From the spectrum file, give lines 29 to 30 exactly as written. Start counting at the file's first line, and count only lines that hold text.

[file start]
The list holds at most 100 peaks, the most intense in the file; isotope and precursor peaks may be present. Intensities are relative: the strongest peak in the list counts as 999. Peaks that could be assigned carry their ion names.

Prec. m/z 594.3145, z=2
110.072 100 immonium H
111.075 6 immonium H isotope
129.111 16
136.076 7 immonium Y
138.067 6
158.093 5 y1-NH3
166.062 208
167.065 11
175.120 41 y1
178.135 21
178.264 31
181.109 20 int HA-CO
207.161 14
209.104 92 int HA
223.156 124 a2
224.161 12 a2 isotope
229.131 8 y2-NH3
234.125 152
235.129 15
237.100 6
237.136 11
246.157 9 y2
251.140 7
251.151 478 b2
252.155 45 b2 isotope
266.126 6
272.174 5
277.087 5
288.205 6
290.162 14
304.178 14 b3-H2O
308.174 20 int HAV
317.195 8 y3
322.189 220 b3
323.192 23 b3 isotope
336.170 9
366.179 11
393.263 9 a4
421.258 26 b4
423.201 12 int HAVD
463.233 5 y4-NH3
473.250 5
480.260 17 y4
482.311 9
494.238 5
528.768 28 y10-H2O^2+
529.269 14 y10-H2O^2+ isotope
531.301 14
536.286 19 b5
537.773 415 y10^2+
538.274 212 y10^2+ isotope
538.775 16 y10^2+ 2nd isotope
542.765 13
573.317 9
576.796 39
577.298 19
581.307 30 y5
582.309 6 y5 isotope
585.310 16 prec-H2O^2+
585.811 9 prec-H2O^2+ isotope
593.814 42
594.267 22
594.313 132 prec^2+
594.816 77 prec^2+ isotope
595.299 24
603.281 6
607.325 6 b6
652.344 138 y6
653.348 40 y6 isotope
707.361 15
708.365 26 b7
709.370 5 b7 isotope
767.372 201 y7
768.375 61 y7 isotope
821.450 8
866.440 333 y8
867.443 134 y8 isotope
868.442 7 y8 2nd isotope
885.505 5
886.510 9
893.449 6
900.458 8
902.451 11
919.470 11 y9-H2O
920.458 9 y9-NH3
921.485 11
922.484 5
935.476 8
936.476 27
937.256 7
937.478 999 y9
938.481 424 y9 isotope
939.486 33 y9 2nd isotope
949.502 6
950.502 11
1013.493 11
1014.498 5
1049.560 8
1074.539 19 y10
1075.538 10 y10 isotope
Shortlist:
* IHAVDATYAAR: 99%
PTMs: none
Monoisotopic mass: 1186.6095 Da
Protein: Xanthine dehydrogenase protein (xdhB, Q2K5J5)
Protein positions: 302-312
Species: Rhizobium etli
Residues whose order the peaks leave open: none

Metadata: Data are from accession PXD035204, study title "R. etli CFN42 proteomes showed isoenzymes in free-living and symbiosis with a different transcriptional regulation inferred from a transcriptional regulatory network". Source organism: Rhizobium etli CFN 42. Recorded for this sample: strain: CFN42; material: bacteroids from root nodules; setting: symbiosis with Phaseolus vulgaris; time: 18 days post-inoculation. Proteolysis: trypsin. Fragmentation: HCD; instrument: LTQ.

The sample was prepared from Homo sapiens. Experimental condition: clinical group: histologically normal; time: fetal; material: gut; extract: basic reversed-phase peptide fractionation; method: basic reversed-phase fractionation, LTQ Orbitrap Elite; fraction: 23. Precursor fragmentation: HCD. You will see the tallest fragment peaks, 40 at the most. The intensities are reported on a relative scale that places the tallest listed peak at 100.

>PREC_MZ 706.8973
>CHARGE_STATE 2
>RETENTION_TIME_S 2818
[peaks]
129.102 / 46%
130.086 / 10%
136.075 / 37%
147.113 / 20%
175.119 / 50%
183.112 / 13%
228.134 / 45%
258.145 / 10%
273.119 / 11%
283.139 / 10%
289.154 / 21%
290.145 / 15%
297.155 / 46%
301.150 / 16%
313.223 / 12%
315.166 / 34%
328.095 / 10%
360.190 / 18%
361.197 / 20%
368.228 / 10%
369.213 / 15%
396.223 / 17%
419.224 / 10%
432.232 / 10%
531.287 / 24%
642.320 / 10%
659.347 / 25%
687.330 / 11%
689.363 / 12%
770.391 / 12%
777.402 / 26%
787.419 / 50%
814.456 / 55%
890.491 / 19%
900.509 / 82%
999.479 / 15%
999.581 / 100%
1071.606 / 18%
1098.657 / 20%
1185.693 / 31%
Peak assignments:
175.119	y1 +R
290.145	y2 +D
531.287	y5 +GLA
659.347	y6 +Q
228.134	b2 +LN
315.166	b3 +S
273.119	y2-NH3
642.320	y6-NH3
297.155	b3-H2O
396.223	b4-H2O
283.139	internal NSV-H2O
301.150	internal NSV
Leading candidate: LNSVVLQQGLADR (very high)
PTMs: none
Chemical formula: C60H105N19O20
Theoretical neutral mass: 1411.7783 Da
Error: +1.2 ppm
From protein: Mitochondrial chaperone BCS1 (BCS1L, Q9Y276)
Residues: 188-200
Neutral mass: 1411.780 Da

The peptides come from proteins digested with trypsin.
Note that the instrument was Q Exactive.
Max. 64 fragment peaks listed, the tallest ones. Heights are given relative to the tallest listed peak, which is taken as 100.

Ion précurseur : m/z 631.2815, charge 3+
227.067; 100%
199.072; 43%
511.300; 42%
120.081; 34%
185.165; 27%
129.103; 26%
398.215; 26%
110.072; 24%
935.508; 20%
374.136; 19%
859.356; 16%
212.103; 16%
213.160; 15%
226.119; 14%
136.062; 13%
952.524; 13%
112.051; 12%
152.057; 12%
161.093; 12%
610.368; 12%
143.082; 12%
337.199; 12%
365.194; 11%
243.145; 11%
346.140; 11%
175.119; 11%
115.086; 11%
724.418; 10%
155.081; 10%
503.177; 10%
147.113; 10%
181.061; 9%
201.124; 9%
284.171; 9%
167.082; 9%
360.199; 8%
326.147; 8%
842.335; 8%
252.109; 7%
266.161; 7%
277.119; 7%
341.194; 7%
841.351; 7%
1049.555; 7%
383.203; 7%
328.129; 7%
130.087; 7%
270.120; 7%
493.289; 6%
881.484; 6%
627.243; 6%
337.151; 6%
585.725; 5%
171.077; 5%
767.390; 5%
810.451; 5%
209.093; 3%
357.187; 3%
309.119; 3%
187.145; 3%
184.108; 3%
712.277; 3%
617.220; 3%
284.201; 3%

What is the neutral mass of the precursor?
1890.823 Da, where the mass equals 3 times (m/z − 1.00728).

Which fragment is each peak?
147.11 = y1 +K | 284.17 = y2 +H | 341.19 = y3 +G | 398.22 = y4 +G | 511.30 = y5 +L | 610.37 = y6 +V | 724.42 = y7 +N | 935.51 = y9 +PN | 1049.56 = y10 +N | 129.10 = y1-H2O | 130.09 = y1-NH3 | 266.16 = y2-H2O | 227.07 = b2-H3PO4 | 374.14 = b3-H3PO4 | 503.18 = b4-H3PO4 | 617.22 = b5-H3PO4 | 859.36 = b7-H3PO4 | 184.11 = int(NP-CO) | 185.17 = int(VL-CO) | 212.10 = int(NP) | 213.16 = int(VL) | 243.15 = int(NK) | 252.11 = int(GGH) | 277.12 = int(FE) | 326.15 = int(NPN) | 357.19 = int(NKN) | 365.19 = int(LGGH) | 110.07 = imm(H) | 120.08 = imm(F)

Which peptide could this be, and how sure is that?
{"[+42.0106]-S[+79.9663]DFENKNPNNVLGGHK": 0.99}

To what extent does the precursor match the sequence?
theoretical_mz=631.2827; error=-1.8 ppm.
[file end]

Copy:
272.174 5
277.087 5